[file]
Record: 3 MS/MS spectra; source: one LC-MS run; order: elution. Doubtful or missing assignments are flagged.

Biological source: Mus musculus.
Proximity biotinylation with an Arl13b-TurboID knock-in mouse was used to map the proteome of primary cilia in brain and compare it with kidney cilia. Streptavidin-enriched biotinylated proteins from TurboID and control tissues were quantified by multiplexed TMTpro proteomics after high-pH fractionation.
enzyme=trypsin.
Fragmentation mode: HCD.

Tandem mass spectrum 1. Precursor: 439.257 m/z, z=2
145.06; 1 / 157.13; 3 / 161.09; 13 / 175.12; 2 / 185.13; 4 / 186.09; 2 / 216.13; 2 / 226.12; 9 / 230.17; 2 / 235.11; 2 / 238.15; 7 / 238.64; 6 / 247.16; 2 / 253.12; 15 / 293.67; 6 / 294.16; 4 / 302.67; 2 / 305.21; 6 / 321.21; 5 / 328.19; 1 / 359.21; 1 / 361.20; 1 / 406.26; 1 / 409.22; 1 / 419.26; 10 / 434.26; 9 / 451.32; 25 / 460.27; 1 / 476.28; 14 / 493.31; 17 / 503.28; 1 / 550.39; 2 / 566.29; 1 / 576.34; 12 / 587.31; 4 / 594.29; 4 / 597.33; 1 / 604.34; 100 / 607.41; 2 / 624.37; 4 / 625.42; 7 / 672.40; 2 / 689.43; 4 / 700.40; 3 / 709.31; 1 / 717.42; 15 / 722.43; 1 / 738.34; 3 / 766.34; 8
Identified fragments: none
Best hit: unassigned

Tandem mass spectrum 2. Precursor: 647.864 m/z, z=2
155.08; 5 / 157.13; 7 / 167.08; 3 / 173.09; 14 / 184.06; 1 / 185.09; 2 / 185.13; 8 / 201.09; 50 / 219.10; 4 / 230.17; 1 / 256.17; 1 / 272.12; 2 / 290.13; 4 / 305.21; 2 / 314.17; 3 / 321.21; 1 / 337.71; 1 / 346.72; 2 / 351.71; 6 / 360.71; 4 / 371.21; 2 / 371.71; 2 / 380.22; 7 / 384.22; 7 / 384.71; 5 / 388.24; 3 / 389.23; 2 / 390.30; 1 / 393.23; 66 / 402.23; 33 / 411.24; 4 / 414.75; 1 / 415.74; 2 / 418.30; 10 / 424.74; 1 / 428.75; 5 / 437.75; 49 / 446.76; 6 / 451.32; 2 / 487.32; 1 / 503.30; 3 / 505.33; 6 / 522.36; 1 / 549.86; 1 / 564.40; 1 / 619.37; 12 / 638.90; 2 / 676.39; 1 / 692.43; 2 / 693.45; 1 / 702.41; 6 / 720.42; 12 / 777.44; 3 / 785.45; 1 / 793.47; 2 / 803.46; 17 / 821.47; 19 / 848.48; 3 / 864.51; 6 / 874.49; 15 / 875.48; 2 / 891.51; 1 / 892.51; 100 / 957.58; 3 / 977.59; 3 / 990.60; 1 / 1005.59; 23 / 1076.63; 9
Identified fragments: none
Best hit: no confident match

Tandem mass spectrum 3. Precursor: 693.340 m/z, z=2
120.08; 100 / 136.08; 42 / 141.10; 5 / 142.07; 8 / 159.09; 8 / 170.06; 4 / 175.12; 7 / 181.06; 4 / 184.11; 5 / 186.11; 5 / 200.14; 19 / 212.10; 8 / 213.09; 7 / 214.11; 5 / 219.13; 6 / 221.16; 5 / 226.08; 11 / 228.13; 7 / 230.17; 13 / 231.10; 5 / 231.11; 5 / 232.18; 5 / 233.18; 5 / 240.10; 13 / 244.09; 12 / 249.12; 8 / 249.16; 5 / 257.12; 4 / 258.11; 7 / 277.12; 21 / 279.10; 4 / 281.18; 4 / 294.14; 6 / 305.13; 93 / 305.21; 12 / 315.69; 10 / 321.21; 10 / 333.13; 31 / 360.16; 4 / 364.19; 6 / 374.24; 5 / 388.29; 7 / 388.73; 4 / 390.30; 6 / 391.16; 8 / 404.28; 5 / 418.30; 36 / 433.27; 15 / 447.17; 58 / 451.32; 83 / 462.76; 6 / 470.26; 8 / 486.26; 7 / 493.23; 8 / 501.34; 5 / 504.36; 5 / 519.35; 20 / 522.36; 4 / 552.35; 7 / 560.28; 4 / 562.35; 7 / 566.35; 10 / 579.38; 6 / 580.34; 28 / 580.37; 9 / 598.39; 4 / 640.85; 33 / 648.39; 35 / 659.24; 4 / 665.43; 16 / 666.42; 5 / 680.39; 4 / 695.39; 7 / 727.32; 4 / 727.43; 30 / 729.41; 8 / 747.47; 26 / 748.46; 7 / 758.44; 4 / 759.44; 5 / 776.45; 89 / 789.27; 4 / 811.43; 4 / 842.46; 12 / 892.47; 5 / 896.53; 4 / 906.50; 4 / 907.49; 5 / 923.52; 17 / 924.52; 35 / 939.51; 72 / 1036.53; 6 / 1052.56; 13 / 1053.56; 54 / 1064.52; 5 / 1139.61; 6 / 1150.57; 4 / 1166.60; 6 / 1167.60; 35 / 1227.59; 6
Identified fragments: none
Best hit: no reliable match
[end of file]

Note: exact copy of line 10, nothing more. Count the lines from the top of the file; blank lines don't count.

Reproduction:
Tandem mass spectrum 2. Precursor: 647.864 m/z, z=2